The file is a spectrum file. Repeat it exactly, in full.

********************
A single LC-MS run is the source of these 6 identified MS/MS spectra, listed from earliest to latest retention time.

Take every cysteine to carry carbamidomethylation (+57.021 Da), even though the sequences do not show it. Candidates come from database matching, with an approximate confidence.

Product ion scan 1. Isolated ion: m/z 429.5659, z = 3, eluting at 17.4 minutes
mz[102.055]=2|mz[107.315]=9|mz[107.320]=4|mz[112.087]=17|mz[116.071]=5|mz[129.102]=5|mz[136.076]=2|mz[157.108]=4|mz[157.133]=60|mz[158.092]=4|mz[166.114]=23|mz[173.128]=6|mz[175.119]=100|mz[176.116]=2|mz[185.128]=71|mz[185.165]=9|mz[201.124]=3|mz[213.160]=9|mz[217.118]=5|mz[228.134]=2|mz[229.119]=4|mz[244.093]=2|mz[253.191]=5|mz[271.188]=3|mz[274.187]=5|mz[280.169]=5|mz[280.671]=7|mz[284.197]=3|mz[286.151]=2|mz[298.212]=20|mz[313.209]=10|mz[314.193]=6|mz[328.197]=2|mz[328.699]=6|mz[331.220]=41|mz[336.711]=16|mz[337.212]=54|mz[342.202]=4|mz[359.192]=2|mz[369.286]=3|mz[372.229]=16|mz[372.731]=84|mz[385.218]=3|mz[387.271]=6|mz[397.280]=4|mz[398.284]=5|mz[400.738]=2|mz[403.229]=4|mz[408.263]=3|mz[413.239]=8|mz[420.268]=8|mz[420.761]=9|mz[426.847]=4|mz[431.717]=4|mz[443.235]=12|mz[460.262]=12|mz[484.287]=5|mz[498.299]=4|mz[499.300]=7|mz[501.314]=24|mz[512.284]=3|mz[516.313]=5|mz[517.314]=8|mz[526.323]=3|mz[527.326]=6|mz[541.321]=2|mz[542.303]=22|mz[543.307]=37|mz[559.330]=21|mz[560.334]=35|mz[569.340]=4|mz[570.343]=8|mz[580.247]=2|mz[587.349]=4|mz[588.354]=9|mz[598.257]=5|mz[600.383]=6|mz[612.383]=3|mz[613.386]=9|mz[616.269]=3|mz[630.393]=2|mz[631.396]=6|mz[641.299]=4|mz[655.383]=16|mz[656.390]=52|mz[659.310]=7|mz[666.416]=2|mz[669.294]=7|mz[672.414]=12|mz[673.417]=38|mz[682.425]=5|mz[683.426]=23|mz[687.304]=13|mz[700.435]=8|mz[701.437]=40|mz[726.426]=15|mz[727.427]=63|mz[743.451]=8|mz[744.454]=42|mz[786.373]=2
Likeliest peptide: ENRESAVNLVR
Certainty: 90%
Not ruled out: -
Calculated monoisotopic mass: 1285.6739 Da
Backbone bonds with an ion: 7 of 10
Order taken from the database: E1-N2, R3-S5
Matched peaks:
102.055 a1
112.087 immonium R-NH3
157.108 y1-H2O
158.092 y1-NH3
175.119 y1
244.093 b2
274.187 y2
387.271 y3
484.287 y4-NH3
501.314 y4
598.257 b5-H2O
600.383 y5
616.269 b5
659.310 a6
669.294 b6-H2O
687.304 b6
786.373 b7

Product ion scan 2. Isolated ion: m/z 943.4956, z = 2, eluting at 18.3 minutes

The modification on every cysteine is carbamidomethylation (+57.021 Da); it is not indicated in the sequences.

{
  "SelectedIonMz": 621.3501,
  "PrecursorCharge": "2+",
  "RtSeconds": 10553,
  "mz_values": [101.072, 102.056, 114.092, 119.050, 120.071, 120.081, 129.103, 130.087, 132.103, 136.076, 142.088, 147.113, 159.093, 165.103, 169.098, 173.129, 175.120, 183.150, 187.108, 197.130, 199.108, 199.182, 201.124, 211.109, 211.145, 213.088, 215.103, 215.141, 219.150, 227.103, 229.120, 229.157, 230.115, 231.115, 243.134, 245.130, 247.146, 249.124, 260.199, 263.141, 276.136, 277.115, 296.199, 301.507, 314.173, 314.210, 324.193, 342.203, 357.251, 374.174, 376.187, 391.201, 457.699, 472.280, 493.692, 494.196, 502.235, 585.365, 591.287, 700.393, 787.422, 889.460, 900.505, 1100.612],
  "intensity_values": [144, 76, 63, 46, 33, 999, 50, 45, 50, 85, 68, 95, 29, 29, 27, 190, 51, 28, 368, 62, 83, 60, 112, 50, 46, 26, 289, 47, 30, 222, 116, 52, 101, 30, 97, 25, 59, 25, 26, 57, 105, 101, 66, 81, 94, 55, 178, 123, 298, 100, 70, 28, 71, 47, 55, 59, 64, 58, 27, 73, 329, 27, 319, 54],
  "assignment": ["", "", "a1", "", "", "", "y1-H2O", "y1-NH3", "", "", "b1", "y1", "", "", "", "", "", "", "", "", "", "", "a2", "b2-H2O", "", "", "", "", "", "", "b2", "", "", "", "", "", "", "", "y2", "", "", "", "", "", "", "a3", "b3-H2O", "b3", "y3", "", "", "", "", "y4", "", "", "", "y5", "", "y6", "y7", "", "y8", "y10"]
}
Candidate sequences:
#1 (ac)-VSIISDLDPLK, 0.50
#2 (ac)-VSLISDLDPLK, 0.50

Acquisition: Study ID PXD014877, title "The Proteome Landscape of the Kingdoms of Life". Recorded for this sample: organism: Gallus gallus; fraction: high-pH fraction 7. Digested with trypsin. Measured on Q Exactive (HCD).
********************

A single LC-MS run is the source of these 6 identified MS/MS spectra, listed from earliest to latest retention time.

Take every cysteine to carry carbamidomethylation (+57.021 Da), even though the sequences do not show it. Candidates come from database matching, with an approximate confidence.

Product ion scan 1. Isolated ion: m/z 429.5659, z = 3, eluting at 17.4 minutes
mz[102.055]=2|mz[107.315]=9|mz[107.320]=4|mz[112.087]=17|mz[116.071]=5|mz[129.102]=5|mz[136.076]=2|mz[157.108]=4|mz[157.133]=60|mz[158.092]=4|mz[166.114]=23|mz[173.128]=6|mz[175.119]=100|mz[176.116]=2|mz[185.128]=71|mz[185.165]=9|mz[201.124]=3|mz[213.160]=9|mz[217.118]=5|mz[228.134]=2|mz[229.119]=4|mz[244.093]=2|mz[253.191]=5|mz[271.188]=3|mz[274.187]=5|mz[280.169]=5|mz[280.671]=7|mz[284.197]=3|mz[286.151]=2|mz[298.212]=20|mz[313.209]=10|mz[314.193]=6|mz[328.197]=2|mz[328.699]=6|mz[331.220]=41|mz[336.711]=16|mz[337.212]=54|mz[342.202]=4|mz[359.192]=2|mz[369.286]=3|mz[372.229]=16|mz[372.731]=84|mz[385.218]=3|mz[387.271]=6|mz[397.280]=4|mz[398.284]=5|mz[400.738]=2|mz[403.229]=4|mz[408.263]=3|mz[413.239]=8|mz[420.268]=8|mz[420.761]=9|mz[426.847]=4|mz[431.717]=4|mz[443.235]=12|mz[460.262]=12|mz[484.287]=5|mz[498.299]=4|mz[499.300]=7|mz[501.314]=24|mz[512.284]=3|mz[516.313]=5|mz[517.314]=8|mz[526.323]=3|mz[527.326]=6|mz[541.321]=2|mz[542.303]=22|mz[543.307]=37|mz[559.330]=21|mz[560.334]=35|mz[569.340]=4|mz[570.343]=8|mz[580.247]=2|mz[587.349]=4|mz[588.354]=9|mz[598.257]=5|mz[600.383]=6|mz[612.383]=3|mz[613.386]=9|mz[616.269]=3|mz[630.393]=2|mz[631.396]=6|mz[641.299]=4|mz[655.383]=16|mz[656.390]=52|mz[659.310]=7|mz[666.416]=2|mz[669.294]=7|mz[672.414]=12|mz[673.417]=38|mz[682.425]=5|mz[683.426]=23|mz[687.304]=13|mz[700.435]=8|mz[701.437]=40|mz[726.426]=15|mz[727.427]=63|mz[743.451]=8|mz[744.454]=42|mz[786.373]=2
Likeliest peptide: ENRESAVNLVR
Certainty: 90%
Not ruled out: -
Calculated monoisotopic mass: 1285.6739 Da
Backbone bonds with an ion: 7 of 10
Order taken from the database: E1-N2, R3-S5
Matched peaks:
102.055 a1
112.087 immonium R-NH3
157.108 y1-H2O
158.092 y1-NH3
175.119 y1
244.093 b2
274.187 y2
387.271 y3
484.287 y4-NH3
501.314 y4
598.257 b5-H2O
600.383 y5
616.269 b5
659.310 a6
669.294 b6-H2O
687.304 b6
786.373 b7

Product ion scan 2. Isolated ion: m/z 943.4956, z = 2, eluting at 18.3 minutes

The modification on every cysteine is carbamidomethylation (+57.021 Da); it is not indicated in the sequences.

{
  "SelectedIonMz": 621.3501,
  "PrecursorCharge": "2+",
  "RtSeconds": 10553,
  "mz_values": [101.072, 102.056, 114.092, 119.050, 120.071, 120.081, 129.103, 130.087, 132.103, 136.076, 142.088, 147.113, 159.093, 165.103, 169.098, 173.129, 175.120, 183.150, 187.108, 197.130, 199.108, 199.182, 201.124, 211.109, 211.145, 213.088, 215.103, 215.141, 219.150, 227.103, 229.120, 229.157, 230.115, 231.115, 243.134, 245.130, 247.146, 249.124, 260.199, 263.141, 276.136, 277.115, 296.199, 301.507, 314.173, 314.210, 324.193, 342.203, 357.251, 374.174, 376.187, 391.201, 457.699, 472.280, 493.692, 494.196, 502.235, 585.365, 591.287, 700.393, 787.422, 889.460, 900.505, 1100.612],
  "intensity_values": [144, 76, 63, 46, 33, 999, 50, 45, 50, 85, 68, 95, 29, 29, 27, 190, 51, 28, 368, 62, 83, 60, 112, 50, 46, 26, 289, 47, 30, 222, 116, 52, 101, 30, 97, 25, 59, 25, 26, 57, 105, 101, 66, 81, 94, 55, 178, 123, 298, 100, 70, 28, 71, 47, 55, 59, 64, 58, 27, 73, 329, 27, 319, 54],
  "assignment": ["", "", "a1", "", "", "", "y1-H2O", "y1-NH3", "", "", "b1", "y1", "", "", "", "", "", "", "", "", "", "", "a2", "b2-H2O", "", "", "", "", "", "", "b2", "", "", "", "", "", "", "", "y2", "", "", "", "", "", "", "a3", "b3-H2O", "b3", "y3", "", "", "", "", "y4", "", "", "", "y5", "", "y6", "y7", "", "y8", "y10"]
}
Candidate sequences:
#1 (ac)-VSIISDLDPLK, 0.50
#2 (ac)-VSLISDLDPLK, 0.50

Acquisition: Study ID PXD014877, title "The Proteome Landscape of the Kingdoms of Life". Recorded for this sample: organism: Gallus gallus; fraction: high-pH fraction 7. Digested with trypsin. Measured on Q Exactive (HCD).